Speaking at an academic awards ceremony earlier this week, Principal Barry Hardin told a gymnasium full of teenagers that their hard work had taken the school firmly off the state's improvement list -- where it had been marooned for some seven years until now.
Last year's junior class managed to nudge the school's score on the annual literacy exam high enough to make the mark, but only barely -- after school administrators appealed a number of scores to the Arkansas Department of Education.
Hardin said this year's class had built on last year's success. A whopping 81 percent of students who tested this year scored proficient or advanced -- dwarfing past year's scores for the district and outpacing other schools in the state.
That marks a 27 percent increase from last year, Hardin said, and is higher than any other year since the inception of the tests.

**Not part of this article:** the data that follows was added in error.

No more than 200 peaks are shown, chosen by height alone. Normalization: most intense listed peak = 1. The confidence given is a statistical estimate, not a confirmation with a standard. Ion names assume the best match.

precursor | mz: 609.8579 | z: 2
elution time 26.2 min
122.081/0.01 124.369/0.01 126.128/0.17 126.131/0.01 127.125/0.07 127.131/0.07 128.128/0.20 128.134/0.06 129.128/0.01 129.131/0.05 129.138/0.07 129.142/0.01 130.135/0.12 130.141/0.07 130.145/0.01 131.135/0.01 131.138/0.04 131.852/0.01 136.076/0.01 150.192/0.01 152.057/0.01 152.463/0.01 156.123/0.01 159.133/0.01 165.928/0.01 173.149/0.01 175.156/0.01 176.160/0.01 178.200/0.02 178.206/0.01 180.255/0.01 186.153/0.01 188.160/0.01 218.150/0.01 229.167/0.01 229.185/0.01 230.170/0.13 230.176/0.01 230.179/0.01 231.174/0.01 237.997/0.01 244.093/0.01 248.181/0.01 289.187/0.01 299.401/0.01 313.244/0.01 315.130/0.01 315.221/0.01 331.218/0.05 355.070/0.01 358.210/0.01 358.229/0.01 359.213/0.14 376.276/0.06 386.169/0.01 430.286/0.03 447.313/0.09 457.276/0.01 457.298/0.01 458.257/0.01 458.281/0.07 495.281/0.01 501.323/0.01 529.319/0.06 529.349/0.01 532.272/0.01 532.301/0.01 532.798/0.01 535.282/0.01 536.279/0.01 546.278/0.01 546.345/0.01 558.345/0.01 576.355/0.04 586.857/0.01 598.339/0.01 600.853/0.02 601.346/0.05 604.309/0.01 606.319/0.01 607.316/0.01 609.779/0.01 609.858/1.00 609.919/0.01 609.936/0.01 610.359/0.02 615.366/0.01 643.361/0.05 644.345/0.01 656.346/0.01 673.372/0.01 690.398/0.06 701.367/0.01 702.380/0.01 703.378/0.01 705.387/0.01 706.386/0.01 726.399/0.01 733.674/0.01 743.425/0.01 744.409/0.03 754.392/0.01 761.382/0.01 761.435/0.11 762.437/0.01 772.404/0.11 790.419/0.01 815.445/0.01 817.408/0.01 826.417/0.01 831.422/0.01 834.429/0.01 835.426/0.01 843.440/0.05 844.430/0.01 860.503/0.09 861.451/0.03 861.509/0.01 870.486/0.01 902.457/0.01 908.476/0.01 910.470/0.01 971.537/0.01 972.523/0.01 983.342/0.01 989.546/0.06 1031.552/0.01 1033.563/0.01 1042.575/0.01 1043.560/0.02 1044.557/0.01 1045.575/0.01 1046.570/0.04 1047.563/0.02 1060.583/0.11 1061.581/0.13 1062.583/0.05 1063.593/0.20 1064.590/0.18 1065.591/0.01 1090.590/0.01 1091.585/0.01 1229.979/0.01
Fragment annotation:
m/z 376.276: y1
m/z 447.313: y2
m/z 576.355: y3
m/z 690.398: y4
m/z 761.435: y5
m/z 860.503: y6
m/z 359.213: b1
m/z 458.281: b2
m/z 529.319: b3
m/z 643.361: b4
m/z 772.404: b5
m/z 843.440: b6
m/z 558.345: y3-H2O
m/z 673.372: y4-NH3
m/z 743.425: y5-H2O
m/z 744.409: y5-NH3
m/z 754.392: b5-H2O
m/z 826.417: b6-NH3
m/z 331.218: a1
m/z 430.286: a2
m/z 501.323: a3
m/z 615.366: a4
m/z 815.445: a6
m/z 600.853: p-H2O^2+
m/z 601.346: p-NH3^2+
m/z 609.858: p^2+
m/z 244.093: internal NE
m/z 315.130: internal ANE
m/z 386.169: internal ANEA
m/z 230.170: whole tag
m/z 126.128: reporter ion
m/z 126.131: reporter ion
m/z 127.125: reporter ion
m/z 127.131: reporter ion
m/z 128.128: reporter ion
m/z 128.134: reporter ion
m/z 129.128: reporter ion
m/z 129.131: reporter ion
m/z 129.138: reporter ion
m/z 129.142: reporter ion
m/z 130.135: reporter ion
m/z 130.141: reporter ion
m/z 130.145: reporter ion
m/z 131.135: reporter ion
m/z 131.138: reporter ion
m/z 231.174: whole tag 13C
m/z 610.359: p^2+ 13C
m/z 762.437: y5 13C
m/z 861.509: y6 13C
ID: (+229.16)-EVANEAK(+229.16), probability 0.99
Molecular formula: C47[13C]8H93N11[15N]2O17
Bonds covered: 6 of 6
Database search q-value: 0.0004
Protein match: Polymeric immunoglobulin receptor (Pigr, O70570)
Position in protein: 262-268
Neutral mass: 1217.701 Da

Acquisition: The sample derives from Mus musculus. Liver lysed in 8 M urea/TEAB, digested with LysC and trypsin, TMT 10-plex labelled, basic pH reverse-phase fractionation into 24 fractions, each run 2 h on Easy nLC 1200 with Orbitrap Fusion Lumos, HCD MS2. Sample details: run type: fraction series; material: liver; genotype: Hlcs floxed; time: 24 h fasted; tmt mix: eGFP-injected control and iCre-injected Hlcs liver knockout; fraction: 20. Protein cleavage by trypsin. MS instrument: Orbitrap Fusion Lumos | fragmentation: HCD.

Superintendent Matt Summers said the state average for the 11th grade literacy exam was only 70 percent this year and that the average for districts in the region was only slightly higher -- at 75 percent.
Summers said moving off the list gave school officials more discretion in how to spend district money. For schools that remain on the list for multiple years, the state can require officials to pay for remedial and enrichment programs, punish them by withholding funding, or -- in extreme cases -- even take over the administration of the school.
Students' achievements over the last two years help to prevent those scenarios. Beyond this, Summers said, the success is a morale booster for students and staff.
"There's a pride factor there, as well," the superintendent said. "We want our schools to be successful."
"It's been a work in progress for some time," he added. "(but) It's very pleasant reading when you get something like that and see that much of a marked improvement ... We're just tickled to death."